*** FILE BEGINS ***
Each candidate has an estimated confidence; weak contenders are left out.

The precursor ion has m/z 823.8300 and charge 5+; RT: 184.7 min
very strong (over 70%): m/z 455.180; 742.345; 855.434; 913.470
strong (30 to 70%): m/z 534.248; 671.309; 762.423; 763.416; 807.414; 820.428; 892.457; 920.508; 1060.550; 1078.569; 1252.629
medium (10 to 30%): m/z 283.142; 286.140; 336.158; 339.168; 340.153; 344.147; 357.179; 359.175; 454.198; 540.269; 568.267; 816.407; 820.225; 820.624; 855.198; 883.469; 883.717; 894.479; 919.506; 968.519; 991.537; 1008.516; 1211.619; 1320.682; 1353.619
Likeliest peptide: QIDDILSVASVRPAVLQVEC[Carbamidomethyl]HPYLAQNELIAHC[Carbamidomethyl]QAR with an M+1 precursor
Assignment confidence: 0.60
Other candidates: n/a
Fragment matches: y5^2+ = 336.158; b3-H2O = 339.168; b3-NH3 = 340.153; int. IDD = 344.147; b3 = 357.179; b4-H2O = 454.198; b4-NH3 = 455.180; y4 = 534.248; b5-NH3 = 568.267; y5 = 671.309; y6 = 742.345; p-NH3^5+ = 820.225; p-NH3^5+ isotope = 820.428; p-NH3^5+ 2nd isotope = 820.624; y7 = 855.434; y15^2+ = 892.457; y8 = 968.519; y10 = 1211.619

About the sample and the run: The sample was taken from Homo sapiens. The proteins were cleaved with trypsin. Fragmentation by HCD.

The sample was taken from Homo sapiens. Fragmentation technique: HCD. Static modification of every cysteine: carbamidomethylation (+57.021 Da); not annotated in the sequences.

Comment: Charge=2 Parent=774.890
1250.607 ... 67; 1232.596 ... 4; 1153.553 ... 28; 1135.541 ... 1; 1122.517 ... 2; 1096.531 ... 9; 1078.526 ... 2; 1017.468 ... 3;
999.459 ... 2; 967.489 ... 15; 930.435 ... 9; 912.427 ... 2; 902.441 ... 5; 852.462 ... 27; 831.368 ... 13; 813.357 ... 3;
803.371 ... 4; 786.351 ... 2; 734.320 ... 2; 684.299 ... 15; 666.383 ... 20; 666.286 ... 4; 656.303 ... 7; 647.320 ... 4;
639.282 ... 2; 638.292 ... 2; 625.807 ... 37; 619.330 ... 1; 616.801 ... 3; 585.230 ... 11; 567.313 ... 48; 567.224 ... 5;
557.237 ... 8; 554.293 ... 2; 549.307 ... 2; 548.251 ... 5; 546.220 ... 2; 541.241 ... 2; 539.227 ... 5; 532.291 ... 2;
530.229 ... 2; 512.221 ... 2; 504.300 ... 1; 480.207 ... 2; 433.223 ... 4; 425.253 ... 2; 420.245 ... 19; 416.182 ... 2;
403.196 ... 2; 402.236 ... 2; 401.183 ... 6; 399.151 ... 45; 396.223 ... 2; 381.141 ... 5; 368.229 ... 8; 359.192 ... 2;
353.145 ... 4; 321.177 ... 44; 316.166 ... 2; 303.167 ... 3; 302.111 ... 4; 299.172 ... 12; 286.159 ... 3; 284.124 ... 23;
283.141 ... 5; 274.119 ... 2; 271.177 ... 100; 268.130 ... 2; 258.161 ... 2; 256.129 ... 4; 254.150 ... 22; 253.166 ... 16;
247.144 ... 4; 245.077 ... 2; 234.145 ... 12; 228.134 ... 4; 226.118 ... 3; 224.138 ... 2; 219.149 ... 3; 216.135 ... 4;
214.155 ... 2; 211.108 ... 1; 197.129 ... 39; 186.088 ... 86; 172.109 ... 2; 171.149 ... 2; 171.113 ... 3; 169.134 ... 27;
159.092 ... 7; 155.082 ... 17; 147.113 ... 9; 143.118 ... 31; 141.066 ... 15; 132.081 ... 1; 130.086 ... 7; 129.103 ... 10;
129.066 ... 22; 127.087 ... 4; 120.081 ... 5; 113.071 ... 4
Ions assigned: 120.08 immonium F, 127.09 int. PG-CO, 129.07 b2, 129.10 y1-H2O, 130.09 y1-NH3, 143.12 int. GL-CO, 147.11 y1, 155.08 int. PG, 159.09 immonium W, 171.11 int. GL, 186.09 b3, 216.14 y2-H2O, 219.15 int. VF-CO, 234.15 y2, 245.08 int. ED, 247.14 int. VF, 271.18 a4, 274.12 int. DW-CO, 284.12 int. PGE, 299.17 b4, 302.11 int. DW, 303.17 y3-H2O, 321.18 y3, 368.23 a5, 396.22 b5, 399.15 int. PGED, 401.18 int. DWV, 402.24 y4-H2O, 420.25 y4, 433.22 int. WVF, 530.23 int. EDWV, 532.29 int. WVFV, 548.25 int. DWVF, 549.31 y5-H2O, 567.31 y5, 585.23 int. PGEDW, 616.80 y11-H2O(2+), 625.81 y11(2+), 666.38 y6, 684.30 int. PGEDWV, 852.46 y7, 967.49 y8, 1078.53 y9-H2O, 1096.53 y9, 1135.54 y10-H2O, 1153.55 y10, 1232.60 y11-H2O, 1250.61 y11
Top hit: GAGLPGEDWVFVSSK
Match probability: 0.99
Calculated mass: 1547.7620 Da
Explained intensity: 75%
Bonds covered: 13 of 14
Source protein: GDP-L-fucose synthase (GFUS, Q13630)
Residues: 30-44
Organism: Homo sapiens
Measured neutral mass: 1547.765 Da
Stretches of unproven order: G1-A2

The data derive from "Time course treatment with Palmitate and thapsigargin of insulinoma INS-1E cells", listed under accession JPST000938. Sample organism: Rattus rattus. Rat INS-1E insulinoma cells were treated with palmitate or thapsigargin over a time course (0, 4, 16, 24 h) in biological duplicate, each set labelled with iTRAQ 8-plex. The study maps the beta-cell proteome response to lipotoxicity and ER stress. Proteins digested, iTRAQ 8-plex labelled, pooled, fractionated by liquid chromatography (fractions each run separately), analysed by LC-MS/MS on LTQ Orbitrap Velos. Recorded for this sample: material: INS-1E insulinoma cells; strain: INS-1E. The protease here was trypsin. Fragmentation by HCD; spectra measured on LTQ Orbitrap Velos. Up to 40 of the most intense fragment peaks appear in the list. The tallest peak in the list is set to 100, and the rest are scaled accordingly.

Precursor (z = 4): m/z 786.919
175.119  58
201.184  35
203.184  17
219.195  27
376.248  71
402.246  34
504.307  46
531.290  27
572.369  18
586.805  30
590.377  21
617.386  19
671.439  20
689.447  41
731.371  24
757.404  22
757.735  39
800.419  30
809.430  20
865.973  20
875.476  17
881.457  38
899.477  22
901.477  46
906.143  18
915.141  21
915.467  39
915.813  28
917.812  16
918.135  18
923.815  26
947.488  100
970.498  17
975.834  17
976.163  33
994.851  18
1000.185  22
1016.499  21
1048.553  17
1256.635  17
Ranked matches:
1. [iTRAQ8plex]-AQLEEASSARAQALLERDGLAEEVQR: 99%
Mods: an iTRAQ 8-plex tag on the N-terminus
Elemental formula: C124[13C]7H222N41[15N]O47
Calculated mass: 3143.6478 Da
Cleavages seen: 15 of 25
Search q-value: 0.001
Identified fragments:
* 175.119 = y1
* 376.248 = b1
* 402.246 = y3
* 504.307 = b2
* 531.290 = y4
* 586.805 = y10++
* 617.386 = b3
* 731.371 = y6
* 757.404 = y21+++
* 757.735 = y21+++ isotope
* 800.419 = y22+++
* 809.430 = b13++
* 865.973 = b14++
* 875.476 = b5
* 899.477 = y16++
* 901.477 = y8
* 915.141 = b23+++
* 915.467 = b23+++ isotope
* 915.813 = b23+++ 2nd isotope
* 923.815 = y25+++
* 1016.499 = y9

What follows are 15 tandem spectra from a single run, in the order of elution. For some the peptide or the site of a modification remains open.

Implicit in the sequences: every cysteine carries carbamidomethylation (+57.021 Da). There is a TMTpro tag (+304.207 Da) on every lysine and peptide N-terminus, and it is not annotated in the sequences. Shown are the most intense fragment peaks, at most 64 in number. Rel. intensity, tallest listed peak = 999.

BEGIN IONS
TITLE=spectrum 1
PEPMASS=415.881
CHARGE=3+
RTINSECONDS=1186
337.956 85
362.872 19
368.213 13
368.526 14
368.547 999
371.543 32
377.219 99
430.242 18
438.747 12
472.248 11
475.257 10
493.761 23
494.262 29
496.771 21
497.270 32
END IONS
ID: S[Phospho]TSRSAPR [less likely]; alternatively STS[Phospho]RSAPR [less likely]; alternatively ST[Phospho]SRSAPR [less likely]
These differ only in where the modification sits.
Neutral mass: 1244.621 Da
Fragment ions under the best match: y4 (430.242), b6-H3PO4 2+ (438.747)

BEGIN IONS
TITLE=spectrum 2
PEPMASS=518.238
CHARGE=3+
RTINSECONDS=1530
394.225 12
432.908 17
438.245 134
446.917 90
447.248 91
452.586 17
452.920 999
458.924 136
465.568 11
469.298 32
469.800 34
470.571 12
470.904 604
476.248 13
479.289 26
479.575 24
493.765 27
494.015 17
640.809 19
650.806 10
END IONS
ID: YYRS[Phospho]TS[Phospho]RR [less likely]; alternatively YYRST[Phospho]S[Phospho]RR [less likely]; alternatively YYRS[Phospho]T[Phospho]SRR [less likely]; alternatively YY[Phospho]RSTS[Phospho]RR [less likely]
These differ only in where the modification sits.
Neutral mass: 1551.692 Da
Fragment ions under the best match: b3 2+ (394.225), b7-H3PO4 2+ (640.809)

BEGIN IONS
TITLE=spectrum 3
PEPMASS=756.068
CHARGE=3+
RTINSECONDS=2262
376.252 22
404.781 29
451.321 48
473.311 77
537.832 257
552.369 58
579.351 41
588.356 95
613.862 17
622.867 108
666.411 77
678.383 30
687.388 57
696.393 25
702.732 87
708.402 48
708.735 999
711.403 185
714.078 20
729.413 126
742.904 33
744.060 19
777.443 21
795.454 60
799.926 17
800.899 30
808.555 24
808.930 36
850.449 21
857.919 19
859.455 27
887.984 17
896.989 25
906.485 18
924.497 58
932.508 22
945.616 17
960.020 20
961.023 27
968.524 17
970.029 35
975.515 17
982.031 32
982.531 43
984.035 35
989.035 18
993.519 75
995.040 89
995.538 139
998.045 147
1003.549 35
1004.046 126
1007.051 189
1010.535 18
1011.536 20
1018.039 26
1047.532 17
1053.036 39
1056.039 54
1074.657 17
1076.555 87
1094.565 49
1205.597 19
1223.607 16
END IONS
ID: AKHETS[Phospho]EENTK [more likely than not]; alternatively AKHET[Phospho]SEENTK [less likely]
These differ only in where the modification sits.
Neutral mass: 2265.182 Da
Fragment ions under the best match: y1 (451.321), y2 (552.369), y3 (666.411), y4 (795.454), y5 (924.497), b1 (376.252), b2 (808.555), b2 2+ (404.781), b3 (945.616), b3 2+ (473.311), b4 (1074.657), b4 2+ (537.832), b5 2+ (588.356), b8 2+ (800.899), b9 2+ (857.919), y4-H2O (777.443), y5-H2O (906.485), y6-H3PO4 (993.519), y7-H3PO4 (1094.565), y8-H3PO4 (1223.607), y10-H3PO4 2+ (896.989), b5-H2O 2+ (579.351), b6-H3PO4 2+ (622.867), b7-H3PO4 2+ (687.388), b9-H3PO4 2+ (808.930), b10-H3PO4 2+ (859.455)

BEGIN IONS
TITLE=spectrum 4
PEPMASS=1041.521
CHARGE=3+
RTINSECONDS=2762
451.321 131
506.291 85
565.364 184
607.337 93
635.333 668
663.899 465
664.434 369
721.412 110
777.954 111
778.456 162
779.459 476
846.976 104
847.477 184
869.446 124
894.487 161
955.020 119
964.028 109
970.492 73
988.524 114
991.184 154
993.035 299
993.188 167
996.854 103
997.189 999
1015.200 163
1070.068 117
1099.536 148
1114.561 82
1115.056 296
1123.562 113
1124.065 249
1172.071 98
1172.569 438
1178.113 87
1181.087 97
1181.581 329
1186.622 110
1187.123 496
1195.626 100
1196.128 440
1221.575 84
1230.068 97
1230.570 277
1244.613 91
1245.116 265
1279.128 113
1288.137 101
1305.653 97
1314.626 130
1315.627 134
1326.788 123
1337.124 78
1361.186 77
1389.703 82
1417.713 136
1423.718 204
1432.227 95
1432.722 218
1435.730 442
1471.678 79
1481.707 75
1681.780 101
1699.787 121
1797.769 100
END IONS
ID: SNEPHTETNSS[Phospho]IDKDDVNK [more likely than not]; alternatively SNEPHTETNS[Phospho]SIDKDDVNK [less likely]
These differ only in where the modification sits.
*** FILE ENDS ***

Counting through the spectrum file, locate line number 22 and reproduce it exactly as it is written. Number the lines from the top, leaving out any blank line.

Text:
247.144 ... 4; 245.077 ... 2; 234.145 ... 12; 228.134 ... 4; 226.118 ... 3; 224.138 ... 2; 219.149 ... 3; 216.135 ... 4;